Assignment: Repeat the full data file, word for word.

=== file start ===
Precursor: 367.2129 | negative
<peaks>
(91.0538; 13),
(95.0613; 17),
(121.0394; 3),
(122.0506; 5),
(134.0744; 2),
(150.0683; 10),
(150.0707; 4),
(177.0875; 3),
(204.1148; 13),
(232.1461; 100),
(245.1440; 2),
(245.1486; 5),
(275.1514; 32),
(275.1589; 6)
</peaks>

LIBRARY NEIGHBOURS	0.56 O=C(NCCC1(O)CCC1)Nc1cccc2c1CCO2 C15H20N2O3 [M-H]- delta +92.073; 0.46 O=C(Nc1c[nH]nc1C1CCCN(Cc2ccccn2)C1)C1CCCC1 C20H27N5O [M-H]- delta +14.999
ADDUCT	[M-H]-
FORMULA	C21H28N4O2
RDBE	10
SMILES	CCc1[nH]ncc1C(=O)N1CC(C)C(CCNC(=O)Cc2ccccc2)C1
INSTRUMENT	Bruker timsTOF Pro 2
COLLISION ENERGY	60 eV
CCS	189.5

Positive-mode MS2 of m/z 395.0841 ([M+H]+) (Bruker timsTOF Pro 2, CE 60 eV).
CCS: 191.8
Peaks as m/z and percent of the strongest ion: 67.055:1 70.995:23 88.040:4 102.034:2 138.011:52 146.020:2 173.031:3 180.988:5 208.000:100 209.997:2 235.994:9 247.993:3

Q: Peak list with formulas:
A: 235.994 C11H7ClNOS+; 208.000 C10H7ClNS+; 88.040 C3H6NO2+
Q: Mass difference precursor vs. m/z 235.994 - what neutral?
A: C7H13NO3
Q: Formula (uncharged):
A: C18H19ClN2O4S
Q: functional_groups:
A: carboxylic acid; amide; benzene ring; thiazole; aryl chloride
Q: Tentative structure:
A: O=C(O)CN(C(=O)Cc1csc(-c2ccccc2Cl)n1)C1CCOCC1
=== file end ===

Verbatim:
Precursor: 367.2129 | negative
<peaks>
(91.0538; 13),
(95.0613; 17),
(121.0394; 3),
(122.0506; 5),
(134.0744; 2),
(150.0683; 10),
(150.0707; 4),
(177.0875; 3),
(204.1148; 13),
(232.1461; 100),
(245.1440; 2),
(245.1486; 5),
(275.1514; 32),
(275.1589; 6)
</peaks>

LIBRARY NEIGHBOURS	0.56 O=C(NCCC1(O)CCC1)Nc1cccc2c1CCO2 C15H20N2O3 [M-H]- delta +92.073; 0.46 O=C(Nc1c[nH]nc1C1CCCN(Cc2ccccn2)C1)C1CCCC1 C20H27N5O [M-H]- delta +14.999
ADDUCT	[M-H]-
FORMULA	C21H28N4O2
RDBE	10
SMILES	CCc1[nH]ncc1C(=O)N1CC(C)C(CCNC(=O)Cc2ccccc2)C1
INSTRUMENT	Bruker timsTOF Pro 2
COLLISION ENERGY	60 eV
CCS	189.5

Positive-mode MS2 of m/z 395.0841 ([M+H]+) (Bruker timsTOF Pro 2, CE 60 eV).
CCS: 191.8
Peaks as m/z and percent of the strongest ion: 67.055:1 70.995:23 88.040:4 102.034:2 138.011:52 146.020:2 173.031:3 180.988:5 208.000:100 209.997:2 235.994:9 247.993:3

Q: Peak list with formulas:
A: 235.994 C11H7ClNOS+; 208.000 C10H7ClNS+; 88.040 C3H6NO2+
Q: Mass difference precursor vs. m/z 235.994 - what neutral?
A: C7H13NO3
Q: Formula (uncharged):
A: C18H19ClN2O4S
Q: functional_groups:
A: carboxylic acid; amide; benzene ring; thiazole; aryl chloride
Q: Tentative structure:
A: O=C(O)CN(C(=O)Cc1csc(-c2ccccc2Cl)n1)C1CCOCC1